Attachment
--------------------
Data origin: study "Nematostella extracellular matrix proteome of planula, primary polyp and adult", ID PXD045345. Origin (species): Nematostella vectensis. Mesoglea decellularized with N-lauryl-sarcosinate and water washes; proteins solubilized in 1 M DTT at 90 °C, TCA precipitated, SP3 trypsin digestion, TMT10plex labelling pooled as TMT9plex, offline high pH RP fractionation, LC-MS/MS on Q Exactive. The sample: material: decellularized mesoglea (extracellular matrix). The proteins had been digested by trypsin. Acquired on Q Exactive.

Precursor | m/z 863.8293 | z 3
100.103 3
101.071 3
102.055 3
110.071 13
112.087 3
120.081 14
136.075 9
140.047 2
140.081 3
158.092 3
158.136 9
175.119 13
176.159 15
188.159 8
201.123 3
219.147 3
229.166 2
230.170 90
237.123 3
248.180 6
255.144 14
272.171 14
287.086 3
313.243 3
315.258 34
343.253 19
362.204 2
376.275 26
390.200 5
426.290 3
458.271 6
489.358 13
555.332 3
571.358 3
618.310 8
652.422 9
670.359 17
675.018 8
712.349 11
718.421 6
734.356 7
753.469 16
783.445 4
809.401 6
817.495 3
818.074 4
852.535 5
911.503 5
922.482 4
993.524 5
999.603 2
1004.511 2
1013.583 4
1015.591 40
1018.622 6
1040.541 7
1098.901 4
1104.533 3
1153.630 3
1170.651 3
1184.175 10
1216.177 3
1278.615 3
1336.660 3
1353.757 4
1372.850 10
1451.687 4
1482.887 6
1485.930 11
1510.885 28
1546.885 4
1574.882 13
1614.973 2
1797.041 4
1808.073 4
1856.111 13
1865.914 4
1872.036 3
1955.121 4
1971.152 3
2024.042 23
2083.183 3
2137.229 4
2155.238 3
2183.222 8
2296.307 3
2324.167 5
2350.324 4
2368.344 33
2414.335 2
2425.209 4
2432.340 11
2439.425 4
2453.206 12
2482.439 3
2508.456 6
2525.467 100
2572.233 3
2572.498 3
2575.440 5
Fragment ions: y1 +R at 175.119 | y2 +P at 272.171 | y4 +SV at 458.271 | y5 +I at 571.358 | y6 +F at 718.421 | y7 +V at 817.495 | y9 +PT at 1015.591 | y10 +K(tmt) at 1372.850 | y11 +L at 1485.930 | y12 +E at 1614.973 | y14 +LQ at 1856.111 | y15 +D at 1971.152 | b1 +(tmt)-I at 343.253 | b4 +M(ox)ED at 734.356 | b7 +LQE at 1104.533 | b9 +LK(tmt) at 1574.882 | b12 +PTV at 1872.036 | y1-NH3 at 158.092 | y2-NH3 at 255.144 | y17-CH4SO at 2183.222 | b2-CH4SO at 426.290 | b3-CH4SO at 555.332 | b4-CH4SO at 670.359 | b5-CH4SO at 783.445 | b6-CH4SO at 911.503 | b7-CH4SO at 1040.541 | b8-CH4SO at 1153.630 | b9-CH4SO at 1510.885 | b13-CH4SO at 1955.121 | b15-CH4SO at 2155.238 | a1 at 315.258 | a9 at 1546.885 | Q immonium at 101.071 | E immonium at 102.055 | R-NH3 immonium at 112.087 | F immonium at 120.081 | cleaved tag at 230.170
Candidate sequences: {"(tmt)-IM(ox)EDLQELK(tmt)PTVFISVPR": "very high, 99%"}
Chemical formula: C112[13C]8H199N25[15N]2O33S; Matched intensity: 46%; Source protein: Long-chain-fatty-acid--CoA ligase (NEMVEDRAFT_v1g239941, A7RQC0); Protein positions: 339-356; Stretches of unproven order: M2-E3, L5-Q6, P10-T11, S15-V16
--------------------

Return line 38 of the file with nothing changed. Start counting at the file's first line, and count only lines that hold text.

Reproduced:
652.422 9